There have been some interesting articles about the gluten free life popping up in my news feed this week. In this round up, we look at gluten free makeup, the saddest gluten free airline meal ever, and the possibility that a virus may trigger celiac disease.
Gluten free makeup: brands to consider
Huffington Post Canada is sharing 7 brands hot on the gluten free makeup trend. I’ve heard of Tom’s of Maine and Lipsense, but the rest of these are new to me. At least two of them are UK-based, so my friends across the pond have some options too! Most doctors say gluten can’t be absorbed through the skin, but people like Jennifer Esposito have reported reactions to shampoos, so one can’t be too careful. Plus, we probably accidentally eat a lot of lipstick.
Sad airplane food
I’ve had some pretty sad gluten free meals in my life, but this is a whole new low. The New York Post reports on a man who received a lone banana as his breakfast on a recent All Nippon Airways (ANA) flight. The poor guy says his fellow passengers laughed at the sad “meal.”
We all know about the emergency banana, but they couldn’t come up with something better? Eggs, mushrooms, and yogurt (all included in the “regular” passengers’ meals) are all safe. But good luck trying to get allergen information about the regular meals – the flight crew doesn’t have access to any information about that (I’ve tried.) Airlines really need to do better. In the meantime, protect yourself and travel with your own food!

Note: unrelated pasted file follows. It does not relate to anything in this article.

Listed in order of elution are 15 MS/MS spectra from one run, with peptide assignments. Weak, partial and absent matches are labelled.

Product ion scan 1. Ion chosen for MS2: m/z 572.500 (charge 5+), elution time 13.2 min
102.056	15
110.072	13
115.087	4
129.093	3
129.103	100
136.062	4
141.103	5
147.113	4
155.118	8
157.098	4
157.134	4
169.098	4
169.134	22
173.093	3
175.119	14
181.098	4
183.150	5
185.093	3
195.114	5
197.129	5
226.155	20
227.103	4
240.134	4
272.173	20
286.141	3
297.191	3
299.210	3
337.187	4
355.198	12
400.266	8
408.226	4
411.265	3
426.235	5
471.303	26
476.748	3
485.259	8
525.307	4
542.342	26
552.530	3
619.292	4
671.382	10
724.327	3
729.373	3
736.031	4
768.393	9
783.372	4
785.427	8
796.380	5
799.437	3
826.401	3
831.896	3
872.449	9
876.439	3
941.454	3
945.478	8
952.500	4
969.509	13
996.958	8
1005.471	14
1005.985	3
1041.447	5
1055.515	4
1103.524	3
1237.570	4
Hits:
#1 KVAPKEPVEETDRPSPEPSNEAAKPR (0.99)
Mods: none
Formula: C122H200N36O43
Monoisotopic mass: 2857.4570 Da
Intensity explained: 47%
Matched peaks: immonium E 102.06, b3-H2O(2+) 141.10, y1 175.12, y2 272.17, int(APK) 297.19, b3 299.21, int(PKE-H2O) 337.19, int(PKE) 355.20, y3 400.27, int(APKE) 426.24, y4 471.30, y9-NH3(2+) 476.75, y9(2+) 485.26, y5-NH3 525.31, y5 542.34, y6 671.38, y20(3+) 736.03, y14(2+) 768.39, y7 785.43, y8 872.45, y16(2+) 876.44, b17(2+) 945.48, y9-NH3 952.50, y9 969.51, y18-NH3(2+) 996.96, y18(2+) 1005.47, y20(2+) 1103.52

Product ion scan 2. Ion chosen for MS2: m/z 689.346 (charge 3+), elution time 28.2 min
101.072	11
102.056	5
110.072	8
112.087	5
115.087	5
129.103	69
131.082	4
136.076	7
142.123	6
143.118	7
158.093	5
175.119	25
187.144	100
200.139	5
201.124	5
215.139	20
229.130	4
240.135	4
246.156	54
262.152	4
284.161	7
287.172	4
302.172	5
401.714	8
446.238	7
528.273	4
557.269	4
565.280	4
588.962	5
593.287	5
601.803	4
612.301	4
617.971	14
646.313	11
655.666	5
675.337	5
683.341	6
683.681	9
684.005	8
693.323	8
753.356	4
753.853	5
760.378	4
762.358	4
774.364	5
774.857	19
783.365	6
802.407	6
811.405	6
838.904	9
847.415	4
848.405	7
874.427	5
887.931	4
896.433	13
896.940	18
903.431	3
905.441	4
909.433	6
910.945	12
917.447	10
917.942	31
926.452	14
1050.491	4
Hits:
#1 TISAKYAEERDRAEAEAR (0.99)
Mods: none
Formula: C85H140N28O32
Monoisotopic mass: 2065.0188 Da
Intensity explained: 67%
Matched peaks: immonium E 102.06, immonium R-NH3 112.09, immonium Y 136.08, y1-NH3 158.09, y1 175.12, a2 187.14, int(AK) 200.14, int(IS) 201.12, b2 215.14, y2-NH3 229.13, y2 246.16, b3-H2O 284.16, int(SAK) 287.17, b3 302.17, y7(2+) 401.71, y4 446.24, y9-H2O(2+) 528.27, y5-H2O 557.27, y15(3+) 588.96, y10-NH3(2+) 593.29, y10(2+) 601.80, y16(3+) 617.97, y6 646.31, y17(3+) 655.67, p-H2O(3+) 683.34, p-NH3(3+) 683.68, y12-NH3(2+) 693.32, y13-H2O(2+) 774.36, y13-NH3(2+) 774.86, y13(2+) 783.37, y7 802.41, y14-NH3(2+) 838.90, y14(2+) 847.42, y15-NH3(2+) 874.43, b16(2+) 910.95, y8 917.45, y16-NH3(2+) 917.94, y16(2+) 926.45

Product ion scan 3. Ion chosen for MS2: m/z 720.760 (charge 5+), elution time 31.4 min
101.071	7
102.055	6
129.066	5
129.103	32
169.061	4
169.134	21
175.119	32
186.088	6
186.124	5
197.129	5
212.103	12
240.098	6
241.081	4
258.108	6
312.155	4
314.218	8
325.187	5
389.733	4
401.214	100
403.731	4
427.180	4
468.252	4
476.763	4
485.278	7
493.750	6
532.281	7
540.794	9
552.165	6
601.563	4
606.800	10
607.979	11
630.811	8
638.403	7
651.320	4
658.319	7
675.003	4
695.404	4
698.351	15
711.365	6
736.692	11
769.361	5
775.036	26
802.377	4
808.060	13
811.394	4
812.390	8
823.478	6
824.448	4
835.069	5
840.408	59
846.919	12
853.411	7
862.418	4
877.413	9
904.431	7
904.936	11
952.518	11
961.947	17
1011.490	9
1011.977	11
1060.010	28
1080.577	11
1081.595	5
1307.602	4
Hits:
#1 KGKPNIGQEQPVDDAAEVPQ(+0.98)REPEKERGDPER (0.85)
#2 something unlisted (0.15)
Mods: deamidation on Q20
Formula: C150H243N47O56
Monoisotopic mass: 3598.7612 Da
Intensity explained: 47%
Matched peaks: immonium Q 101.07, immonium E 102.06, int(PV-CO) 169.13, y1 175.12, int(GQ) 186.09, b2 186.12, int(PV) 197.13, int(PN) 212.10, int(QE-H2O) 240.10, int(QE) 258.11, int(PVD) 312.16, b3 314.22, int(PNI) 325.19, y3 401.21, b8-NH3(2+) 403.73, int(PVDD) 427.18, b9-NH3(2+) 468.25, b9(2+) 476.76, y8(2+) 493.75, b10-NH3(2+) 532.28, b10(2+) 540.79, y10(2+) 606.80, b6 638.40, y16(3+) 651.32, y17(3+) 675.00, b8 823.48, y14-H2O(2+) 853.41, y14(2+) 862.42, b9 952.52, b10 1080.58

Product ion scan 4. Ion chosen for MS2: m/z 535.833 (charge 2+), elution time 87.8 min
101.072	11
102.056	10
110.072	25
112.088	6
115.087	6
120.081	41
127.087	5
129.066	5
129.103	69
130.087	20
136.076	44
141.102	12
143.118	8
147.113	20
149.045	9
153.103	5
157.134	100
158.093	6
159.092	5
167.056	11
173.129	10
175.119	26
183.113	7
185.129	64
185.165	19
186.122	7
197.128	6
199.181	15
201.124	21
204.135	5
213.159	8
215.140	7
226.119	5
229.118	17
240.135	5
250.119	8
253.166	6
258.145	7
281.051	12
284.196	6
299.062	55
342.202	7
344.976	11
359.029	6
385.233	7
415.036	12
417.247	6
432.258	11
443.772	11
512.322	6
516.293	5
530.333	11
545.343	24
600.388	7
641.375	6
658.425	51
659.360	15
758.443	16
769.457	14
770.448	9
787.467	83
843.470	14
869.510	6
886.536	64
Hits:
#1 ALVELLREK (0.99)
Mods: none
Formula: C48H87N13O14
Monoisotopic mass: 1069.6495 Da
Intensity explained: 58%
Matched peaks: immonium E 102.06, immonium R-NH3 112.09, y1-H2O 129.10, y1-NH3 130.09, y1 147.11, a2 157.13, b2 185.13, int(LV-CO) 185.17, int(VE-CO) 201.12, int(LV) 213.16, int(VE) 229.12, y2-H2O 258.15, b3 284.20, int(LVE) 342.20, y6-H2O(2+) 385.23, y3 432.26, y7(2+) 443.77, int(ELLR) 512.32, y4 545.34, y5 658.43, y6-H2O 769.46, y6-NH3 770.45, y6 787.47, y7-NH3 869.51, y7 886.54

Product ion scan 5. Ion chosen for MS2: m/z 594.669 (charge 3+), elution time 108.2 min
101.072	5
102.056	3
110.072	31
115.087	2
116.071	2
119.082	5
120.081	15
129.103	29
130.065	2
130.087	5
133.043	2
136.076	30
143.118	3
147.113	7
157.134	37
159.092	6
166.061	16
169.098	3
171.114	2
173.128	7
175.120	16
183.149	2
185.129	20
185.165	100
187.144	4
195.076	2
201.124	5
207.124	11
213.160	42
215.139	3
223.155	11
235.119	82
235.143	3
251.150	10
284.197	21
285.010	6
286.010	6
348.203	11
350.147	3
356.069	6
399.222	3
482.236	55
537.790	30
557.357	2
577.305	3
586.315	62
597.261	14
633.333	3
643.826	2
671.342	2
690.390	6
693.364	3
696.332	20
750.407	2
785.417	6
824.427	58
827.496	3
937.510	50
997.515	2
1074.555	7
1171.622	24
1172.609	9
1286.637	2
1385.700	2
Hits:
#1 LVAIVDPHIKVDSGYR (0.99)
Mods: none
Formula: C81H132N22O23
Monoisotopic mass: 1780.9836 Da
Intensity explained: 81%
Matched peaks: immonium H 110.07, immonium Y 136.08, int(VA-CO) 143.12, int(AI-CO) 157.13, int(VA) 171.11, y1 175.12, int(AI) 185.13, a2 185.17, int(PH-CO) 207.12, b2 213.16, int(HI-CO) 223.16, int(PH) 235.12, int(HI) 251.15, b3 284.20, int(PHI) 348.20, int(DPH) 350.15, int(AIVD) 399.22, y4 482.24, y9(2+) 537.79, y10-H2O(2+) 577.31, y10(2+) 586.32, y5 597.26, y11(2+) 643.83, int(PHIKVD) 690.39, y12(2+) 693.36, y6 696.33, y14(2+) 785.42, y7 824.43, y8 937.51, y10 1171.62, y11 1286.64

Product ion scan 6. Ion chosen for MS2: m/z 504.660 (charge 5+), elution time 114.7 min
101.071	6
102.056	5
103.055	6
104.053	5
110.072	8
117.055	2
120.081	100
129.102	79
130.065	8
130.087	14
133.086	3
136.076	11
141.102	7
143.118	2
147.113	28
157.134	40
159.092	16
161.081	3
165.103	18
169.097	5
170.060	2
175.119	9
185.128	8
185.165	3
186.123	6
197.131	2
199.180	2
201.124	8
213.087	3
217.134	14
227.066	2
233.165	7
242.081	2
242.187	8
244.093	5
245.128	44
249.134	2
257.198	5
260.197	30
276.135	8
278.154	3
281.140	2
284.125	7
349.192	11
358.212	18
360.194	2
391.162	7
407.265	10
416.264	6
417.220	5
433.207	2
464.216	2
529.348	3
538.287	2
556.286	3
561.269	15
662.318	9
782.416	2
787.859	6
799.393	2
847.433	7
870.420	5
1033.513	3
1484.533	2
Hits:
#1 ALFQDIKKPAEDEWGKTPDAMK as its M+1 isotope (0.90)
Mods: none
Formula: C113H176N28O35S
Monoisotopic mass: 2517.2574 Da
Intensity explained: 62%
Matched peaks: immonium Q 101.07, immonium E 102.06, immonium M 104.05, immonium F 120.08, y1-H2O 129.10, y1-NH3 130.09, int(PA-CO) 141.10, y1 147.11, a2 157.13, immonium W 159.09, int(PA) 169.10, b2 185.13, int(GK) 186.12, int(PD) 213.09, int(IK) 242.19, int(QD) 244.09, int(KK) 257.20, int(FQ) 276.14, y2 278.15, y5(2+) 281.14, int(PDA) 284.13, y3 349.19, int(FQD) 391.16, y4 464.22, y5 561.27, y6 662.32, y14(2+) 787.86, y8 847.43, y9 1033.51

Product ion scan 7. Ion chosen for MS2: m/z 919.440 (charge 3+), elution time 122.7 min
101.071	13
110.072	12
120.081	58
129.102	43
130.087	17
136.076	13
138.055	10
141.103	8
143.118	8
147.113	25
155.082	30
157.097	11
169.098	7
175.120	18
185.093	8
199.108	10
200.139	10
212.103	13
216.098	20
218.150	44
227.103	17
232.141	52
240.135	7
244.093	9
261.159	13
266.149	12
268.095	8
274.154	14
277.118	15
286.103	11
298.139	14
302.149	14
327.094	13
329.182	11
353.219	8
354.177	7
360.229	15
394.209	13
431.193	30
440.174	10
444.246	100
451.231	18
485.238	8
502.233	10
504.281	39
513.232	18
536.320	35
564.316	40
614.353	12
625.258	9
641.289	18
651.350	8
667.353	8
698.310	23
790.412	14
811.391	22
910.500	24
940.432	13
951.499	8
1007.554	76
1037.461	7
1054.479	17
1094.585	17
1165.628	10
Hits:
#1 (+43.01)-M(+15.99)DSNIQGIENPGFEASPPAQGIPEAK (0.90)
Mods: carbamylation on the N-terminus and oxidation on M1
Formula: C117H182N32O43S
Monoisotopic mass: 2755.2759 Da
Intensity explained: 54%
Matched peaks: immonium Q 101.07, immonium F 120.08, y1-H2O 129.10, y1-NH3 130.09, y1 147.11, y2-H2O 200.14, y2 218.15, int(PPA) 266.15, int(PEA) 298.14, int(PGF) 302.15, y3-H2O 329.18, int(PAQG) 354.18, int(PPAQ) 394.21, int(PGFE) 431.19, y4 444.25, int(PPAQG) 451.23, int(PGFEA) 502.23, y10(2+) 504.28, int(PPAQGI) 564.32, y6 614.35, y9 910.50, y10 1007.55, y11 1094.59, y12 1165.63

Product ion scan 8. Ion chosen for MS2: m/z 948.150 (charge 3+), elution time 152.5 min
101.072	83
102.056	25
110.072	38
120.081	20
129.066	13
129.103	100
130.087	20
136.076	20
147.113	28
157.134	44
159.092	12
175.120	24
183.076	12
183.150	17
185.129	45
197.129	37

Could a virus trigger celiac disease?
NPR reports on a new study which links a virus to the development of celiac disease. Reovirus, a common childhood viral infection, may influence the development of celiac disease when it’s introduced to the body at the same time as gluten. Celiacs were found to have much higher levels of reovirus antibodies in their systems as non-celiacs, creating another potential link between the two.
While there’s much work to be done to definitely prove that the virus causes anything, it provides an interesting possibility for preventing celiac disease. If linked, perhaps a vaccine against the reovirus could prevent future celiac cases. It’s certainly an interesting development in the field.
Do you use gluten free makeup? Or, tell me about your saddest airline meal in the comments!